Economics is often defined as something along the lines of “the study of how
society manages its scarce resources.” The starting point of most such studies
is that individuals allocate their resources such that they themselves will get
the highest possible level of utility. An individual has an idea of what the consequences
of different actions will be, and she chooses that action she believes
will produce the best result for her.
We report the results of experiments on economic decisions with two populations,
one of healthy elderly individuals (average age 82) and one of younger students (average
age 20). We examine confidence, decisions under uncertainty, differences between
willingness to pay and willingness to accept and the theory of mind (strategic thinking).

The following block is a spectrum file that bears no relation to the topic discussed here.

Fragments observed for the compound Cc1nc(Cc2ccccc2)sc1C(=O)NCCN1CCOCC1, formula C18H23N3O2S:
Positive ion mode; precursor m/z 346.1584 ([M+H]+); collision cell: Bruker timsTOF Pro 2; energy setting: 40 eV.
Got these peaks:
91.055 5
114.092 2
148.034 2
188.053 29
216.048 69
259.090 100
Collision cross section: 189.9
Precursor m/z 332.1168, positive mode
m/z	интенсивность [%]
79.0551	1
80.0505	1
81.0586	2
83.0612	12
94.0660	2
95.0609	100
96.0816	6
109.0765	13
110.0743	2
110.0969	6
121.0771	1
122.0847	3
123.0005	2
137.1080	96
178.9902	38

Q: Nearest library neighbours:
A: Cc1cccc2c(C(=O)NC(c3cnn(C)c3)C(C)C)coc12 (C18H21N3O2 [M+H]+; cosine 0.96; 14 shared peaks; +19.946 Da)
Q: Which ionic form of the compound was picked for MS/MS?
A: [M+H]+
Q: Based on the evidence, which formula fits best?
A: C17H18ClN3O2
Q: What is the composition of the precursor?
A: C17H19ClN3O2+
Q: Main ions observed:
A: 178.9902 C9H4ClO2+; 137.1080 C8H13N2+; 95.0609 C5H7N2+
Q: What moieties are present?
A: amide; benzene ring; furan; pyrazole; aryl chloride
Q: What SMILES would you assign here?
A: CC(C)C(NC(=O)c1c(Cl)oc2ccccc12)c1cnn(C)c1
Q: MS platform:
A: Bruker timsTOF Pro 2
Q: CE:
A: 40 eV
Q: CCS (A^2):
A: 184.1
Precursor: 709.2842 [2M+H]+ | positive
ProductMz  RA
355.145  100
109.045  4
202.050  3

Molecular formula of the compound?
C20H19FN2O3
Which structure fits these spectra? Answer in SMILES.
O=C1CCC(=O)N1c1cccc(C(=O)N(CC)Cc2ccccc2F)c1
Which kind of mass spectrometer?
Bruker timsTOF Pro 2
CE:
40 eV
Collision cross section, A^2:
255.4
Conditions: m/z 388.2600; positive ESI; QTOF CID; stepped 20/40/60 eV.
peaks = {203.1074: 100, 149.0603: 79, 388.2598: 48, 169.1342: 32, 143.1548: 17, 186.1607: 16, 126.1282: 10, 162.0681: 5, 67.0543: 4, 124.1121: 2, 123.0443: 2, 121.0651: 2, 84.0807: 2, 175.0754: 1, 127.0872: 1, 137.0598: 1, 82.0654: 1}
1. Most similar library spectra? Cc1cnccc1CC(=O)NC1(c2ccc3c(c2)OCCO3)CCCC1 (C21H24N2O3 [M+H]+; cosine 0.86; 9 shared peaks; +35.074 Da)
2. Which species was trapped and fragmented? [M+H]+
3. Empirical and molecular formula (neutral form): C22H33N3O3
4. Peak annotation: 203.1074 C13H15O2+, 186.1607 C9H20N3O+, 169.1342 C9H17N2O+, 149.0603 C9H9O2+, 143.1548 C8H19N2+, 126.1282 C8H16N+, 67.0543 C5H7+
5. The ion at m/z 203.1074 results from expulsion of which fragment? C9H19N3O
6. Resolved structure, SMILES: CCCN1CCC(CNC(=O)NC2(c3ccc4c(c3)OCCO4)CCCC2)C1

Our findings indicate that the older adults’ decision behavior is similar to that of young
adults, contrary to the notion that economic decision making is impaired with age.
objective or subjective, when making decisions under uncertainty. This is especially true
when the consequences of the decisions can have a significant impact, financial or
otherwise. Most of us make everyday personal decisions this way, using an intuitive process
based on our experience and subjective judgments.
Mainstream statistical analysis, however, seeks objectivity by generally restricting the
information used in an analysis to that obtained from a current set of clearly relevant data.
When managers make choices or decisions under risk or uncertainty, they must somehow incorporate this risk into their decision-making process. This chapter presented some basic rules for managers to help them make decisions under conditions of risk and uncertainty. Conditions of risk occur when a manager must make a decision for which the outcome is not known with certainty.